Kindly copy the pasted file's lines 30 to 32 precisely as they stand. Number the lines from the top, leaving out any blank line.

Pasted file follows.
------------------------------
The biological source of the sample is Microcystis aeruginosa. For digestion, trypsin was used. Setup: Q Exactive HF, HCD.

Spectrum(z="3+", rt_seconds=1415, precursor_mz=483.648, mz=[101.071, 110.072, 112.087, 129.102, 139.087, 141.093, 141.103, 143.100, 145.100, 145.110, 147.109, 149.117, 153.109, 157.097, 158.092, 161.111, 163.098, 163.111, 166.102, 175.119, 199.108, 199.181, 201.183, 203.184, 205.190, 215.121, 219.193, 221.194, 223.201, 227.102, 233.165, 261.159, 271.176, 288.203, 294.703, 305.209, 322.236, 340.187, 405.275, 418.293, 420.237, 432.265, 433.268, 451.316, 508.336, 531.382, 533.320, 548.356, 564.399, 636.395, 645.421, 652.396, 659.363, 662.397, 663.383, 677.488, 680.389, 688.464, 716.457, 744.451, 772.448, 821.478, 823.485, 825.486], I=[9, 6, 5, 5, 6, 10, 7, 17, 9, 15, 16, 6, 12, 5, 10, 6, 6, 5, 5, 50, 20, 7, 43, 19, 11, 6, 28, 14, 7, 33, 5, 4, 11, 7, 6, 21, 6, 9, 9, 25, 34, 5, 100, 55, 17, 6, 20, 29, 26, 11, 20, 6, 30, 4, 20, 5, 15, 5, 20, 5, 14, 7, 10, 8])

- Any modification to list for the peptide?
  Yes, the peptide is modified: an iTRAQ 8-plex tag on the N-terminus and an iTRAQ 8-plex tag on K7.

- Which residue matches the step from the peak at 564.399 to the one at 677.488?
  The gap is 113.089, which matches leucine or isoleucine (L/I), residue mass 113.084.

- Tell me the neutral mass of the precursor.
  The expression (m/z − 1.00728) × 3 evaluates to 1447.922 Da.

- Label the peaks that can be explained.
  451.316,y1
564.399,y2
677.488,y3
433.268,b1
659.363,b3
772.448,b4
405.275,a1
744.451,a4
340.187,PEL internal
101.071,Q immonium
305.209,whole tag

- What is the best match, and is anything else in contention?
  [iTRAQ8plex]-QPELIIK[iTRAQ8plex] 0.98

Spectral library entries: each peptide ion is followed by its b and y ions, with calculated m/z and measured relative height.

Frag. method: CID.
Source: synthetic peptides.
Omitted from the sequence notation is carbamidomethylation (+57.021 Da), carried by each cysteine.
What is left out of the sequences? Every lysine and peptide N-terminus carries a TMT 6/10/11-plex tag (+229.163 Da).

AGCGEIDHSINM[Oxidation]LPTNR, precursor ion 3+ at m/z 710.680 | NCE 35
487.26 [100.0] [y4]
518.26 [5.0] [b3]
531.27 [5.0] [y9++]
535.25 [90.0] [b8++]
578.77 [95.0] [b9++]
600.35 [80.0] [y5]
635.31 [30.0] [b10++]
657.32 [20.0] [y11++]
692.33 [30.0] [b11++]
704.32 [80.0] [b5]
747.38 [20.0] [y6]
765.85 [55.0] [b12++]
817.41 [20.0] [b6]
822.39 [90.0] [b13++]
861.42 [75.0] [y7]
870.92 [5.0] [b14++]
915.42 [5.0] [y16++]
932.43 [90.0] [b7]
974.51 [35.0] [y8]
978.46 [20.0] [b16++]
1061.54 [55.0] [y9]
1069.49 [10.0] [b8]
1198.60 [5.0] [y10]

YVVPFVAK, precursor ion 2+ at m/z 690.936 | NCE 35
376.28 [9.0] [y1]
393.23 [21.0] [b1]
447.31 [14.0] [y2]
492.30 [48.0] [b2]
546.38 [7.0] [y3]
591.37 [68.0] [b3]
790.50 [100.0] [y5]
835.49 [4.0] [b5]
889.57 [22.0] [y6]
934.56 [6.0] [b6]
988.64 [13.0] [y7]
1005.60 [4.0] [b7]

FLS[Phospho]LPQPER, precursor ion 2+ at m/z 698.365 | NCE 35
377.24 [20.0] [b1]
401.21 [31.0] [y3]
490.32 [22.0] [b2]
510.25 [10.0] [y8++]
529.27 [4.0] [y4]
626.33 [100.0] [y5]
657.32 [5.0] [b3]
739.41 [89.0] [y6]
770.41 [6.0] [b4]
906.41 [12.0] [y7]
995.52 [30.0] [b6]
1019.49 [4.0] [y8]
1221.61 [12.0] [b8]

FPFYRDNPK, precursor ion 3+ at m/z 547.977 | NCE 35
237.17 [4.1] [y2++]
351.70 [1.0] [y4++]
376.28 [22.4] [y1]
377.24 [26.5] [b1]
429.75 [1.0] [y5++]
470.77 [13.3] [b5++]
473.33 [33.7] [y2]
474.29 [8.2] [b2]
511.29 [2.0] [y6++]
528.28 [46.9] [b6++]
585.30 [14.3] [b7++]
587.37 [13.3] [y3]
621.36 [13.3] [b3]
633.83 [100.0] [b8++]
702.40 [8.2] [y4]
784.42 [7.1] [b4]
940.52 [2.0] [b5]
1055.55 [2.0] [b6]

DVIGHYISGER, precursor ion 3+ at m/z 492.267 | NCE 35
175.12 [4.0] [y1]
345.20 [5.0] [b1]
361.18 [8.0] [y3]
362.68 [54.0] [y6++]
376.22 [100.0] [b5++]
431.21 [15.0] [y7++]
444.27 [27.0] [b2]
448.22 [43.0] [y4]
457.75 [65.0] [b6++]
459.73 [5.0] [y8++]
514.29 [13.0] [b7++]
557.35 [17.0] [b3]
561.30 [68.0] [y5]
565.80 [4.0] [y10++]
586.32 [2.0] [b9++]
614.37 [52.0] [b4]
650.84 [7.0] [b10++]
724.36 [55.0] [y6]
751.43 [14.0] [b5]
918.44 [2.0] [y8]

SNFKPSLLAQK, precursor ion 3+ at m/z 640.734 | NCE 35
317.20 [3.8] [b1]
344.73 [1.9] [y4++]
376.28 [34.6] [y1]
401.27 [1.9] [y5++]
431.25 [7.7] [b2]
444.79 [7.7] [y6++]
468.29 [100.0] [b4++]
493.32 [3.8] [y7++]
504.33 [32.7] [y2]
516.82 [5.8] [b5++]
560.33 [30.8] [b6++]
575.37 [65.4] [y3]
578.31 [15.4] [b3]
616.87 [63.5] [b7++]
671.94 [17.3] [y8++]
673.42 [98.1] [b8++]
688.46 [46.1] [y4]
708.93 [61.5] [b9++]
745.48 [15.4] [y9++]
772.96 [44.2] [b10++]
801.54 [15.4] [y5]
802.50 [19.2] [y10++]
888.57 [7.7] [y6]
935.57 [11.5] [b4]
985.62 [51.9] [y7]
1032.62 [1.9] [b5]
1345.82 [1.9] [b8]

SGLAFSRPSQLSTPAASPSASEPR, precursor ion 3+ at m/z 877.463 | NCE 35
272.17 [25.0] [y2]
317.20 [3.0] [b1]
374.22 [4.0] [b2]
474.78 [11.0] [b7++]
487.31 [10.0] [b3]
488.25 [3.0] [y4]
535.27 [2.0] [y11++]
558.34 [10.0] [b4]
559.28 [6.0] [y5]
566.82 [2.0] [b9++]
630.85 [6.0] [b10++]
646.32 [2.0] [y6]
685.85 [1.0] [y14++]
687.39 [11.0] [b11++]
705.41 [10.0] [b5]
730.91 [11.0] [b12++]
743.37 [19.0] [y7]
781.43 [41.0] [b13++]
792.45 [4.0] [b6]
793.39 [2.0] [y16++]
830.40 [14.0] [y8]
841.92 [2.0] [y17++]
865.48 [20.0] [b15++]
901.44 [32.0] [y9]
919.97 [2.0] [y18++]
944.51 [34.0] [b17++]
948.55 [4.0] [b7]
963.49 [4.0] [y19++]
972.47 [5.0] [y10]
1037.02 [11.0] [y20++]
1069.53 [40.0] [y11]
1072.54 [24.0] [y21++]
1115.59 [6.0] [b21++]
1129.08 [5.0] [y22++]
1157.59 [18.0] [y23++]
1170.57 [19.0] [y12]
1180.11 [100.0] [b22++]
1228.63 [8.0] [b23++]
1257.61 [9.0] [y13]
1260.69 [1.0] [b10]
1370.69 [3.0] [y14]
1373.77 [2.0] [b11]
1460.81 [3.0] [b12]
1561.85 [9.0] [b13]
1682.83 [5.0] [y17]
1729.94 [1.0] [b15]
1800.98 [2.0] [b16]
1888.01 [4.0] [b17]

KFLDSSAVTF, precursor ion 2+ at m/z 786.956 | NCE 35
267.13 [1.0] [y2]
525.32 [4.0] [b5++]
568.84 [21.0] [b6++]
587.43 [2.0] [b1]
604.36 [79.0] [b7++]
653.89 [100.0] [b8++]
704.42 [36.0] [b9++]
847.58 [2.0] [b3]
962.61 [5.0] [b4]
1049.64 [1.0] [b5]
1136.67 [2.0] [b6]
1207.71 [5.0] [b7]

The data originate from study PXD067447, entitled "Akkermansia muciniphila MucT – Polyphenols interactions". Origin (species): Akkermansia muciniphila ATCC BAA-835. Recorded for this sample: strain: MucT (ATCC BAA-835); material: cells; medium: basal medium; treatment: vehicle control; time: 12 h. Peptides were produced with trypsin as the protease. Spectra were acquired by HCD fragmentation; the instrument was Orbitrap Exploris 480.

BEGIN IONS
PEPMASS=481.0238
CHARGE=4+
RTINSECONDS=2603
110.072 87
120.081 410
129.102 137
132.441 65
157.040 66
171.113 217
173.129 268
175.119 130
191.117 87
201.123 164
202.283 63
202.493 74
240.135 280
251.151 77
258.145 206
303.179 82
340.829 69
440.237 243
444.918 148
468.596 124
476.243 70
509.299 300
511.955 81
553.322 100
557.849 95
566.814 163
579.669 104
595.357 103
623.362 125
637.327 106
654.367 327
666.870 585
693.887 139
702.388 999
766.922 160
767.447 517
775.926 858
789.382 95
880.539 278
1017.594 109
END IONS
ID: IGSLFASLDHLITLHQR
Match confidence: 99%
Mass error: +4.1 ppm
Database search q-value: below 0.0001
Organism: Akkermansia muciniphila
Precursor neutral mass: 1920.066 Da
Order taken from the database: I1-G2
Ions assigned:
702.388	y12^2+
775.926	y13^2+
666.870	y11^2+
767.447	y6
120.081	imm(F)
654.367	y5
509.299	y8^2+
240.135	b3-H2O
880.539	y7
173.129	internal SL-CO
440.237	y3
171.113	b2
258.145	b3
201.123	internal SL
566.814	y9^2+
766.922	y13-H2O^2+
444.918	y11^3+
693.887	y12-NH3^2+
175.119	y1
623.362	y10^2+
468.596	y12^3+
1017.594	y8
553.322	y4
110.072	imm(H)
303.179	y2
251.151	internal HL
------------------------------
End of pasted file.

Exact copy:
518.26 [5.0] [b3]
531.27 [5.0] [y9++]
535.25 [90.0] [b8++]